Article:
The History of Horror!

Posted: February 19, 2013 in Movie Features, Movies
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A History of Horror

The horror genre has been one of the most popular genres in film since the beginning of the movie theatre. But modern horror has been taking a turn for the worse. Horror films today have been inclined to show more gore than actual horror and this has then made a new sub genre know as Gorno, or Gornography. Recently horror has begun to get popular again, with the release of “Sinister” and “Paranormal Activity 4” (Some may argue that’s not the case!). But horror was not always like this, let’s take a trip through the history of the horror genre and find out how it’s advanced since the black and white times of Nosferatu.

The illustrious Dracula spin off Nosferatu, this black and white silent film was made in the early 1920’s and the black and white footage blended together with the creepy orchestral score emphasized the utter eeriness of the entire film. Although there is no blood in this film whatsoever, it still leaves the audience with a satisfied feeling that they seen a great horror movie. It may have been the camera work that was used at the time that gives it the really creepy feel, but even to this day people say it is a classic and maybe one of their favorite films. You can actually check out the film in it’s entirety below!

The introduction of Dracula, most famously depicted by Bela Lugosi and Frankenstein, played by Boris Karloff in the late 1930’s and 50’s solidified horror’s stance in the movie industry. Then the British film making company Hammer got their hands on the horror genre and started shaping it to their own form of horror. These then saw the likes of Dracula, now played by Christopher Lee, and Frankenstein, played by an underrated Ralph Bates in 1970, portrayed in a whole new light, these depictions were scarier, more horrific and overall terrifying. To many they are the staple of classic horror. One other thing that made these depictions of classic monsters a bit more terrifying was the inclusion of color in films; this was the first time that audiences saw bright red blood drip from Christopher Lee’s fangs!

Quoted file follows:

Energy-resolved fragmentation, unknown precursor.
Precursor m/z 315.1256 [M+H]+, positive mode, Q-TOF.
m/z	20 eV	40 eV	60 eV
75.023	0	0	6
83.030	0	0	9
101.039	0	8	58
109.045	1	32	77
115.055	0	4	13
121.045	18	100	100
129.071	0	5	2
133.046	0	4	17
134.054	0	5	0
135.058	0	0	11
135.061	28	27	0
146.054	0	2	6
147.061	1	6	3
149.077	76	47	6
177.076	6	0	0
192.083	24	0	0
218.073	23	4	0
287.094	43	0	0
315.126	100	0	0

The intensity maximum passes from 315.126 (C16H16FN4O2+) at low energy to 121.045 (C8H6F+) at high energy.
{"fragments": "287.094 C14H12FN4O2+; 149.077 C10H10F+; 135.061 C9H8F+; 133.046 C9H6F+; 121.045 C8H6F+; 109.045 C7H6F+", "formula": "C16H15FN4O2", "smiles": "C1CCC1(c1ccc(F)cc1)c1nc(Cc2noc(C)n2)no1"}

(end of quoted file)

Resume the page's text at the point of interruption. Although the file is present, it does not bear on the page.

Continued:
Below are the two trailers from both the original Dracula and Christopher Lee’s depiction in the Hammer Dracula, it is clear the two are completely different, but I am torn between which I would say is my favorite!

Then we got the 70’s and 80’s and this spawned a new breed of horror called the slasher genre, this consisted of, usually, a crazed killer would roam around either a deserted camp grounds or just a simple quiet neighborhood. It all sounds well and good for the viewers who want to get a cheap scare out of the film, but what these movies did differently was they added a new feature that wasn’t really noticed before in previous films, gore!

The sight of teenagers being stabbed and murdered was quite a shocking thing to view on a 100 inch screen, but people found it entertaining and this then became the norm, giving other films in the 80’s free reign over the horror genre, films such as Nightmare on Elm St. NoES was the biggest horror/slasher movie of the whole decade, it lured teenagers from all over the world with its blend of ultra violence and Freddy Kruger’s memorable one liners, Robert Englund became one of the biggest stars of the 80’s for his portrayal of the dream killer Kruger. There was other horror movies out at the time that did dwell with psychological horror themes and what is meant when I say psychological horror is a film that still makes you think but contains little or no violence.